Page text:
Q: I read your "Back to Basics" article in Developer Update (http://www.sqlmag.com/articles/index.cfm?articleid=49610&). I've previously worked as a network/telecom/hardware/software support manager but I'd now like to start a career in programming. I know almost nothing about programming except for some classes I took years ago. Can you suggest a starting point for me?

A: Programming is more or less a generic task done by several different groups of IT professionals. So, I think the starting point for you is to look at some of the broad IT categories and see which one best fits your goals and expectations. The idea is to concentrate on an area in which you can be successful. So, let's look at four primary categories of IT professionals and what their skill sets are:

  • Database administrator (DBA). DBAs work with database systems, such as Microsoft SQL Server. They can focus on two areas: systems administration and programming. In the systems administration area, the tasks include setting up accounts and permissions for database users as well as monitoring a database's runtime performance. However, good DBAs go beyond just running a report. They optimize data access. For example, they evaluate stored procedures' execution plans, optimize stored procedures' code, and optimize databases' indexes. Good DBAs are proficient in the skills covered by the Microsoft Certified DBA (MCDBA) certification.
  • Traditional IT professional. The traditional IT professional is more of a system engineer. In large organizations, IT professionals might specialize in the setup and maintenance of a single server product (e.g., Windows Server 2003, Microsoft Exchange Server), whereas in small organizations, IT professionals might need to work with half a dozen or more server products. A talented IT professional not only knows how to open a user-management console to add a new user but also understands how to optimize products through administrative programming and other tools. Although the IT professionals' primary focus isn't programming, having some programming experience helps them be successful. These types of professionals become proficient in the skills covered in the Microsoft Certified Systems Engineer (MCSE) or Microsoft Certified Systems Administrator (MCSA) certification.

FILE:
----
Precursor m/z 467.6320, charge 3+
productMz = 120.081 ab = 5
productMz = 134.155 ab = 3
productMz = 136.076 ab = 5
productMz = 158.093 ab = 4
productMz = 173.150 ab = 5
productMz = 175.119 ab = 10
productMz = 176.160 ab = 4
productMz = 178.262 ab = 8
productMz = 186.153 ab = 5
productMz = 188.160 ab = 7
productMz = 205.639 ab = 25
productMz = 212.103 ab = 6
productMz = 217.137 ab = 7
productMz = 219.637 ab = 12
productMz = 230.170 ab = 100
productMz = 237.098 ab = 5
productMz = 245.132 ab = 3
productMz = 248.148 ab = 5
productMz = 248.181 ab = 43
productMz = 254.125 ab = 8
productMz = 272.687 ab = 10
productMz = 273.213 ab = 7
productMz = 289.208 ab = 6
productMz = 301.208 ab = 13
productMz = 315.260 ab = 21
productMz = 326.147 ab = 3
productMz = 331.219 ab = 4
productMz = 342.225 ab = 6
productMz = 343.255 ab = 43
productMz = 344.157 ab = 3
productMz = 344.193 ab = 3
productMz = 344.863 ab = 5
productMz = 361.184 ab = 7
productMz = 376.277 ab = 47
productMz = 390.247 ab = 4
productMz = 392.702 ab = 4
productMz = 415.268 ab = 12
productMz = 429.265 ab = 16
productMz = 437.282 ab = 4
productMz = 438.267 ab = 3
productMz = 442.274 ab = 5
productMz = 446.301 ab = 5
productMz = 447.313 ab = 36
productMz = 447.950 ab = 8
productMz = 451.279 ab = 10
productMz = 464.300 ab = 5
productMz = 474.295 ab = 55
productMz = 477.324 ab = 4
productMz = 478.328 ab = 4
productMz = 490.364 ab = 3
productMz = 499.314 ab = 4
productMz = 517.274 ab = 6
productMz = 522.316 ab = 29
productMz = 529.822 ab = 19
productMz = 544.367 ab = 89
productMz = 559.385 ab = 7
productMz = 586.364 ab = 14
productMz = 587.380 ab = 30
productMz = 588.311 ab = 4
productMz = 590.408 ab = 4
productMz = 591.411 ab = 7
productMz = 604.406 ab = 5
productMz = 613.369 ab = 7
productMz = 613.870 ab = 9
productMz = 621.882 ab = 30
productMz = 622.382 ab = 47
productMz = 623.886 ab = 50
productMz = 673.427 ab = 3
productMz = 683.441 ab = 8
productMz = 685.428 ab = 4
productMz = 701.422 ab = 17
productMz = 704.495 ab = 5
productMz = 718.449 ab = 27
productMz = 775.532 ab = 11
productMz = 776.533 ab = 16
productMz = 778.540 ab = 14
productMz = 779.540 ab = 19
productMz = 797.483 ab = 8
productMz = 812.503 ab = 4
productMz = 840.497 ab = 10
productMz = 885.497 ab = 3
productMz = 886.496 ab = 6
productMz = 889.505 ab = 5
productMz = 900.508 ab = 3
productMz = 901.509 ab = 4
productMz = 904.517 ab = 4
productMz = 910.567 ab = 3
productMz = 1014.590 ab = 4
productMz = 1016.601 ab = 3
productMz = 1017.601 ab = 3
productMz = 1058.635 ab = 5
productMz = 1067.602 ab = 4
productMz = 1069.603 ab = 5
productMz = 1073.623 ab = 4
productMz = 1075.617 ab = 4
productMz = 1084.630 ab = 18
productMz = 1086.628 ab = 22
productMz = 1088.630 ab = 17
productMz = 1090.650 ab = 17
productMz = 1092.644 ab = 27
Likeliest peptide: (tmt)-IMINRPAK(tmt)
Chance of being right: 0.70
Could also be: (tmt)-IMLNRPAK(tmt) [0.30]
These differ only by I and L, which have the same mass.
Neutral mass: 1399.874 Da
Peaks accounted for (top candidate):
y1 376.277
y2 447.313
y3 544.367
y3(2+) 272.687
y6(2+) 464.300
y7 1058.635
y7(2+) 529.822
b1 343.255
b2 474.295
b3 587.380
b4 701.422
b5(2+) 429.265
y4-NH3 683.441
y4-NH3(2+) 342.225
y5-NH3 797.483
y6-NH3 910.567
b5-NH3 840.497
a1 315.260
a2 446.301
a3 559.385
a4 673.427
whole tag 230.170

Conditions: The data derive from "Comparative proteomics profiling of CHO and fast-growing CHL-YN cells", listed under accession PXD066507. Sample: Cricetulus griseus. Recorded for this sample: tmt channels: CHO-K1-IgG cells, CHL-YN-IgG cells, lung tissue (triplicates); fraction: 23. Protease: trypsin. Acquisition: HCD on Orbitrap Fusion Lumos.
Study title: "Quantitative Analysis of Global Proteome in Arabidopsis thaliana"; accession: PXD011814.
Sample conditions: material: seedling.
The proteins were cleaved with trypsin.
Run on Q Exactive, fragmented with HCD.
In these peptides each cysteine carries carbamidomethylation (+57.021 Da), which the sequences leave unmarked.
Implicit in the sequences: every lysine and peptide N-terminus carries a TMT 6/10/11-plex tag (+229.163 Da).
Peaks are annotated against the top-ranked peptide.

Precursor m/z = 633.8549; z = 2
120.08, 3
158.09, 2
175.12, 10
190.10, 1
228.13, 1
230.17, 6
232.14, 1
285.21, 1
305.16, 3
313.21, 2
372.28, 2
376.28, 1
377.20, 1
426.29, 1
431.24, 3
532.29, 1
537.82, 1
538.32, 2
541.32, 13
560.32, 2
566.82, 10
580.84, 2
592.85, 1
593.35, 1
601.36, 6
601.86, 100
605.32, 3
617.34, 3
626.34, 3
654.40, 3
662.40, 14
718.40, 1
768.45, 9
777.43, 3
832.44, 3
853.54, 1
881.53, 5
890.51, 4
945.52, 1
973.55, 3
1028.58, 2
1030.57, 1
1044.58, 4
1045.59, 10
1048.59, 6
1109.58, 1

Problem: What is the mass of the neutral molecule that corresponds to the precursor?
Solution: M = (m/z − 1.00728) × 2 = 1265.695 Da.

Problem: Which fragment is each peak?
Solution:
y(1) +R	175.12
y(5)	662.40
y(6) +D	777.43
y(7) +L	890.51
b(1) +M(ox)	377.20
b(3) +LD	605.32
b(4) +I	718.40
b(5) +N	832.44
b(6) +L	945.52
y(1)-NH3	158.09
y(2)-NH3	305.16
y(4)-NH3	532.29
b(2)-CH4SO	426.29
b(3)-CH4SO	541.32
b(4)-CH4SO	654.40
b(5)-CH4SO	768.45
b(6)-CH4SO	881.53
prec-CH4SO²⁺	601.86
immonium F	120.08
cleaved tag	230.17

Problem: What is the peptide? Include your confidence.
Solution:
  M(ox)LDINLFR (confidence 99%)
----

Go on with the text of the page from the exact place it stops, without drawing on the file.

• Information worker. Microsoft is promoting a new category of IT professionals known as information workers. At my company, information workers are specialists at customizing applications and client desktops. They typically customize products in the Microsoft Office suite. In Office 2007 that includes client applications such as Excel and server applications such as Office SharePoint Server. There are many certifications associated with information workers, so I'm not going to list them all but they include the Microsoft Office Specialist (MOS), Microsoft Certified Technology Specialist (MCTS), and Microsoft Certified Desktop Support Technician (MCDST). For more information about some of the training available to information workers, I suggest going to http://www.microsoft.com/learning/mls/elearn/iw.mspx.
  • Software developer. Software development is the traditional focus of programming. However, talented software developers do more than just write code. They also solve customer problems and design and document systems. In my opinion, a good software developer needs about 5 years of experience to be able to work independently. These developers are proficient in the skills covered by the Microsoft Certified Solution Developer (MCSD) and Microsoft Certified Application Developer (MCAD) certifications.

Taking into consideration these four categories of IT professionals, you should determine the type of development you want to pursue in your career. A good place to review the skill sets in all of the Microsoft certifications is at http://www.microsoft.com/learning/mcp/default.mspx.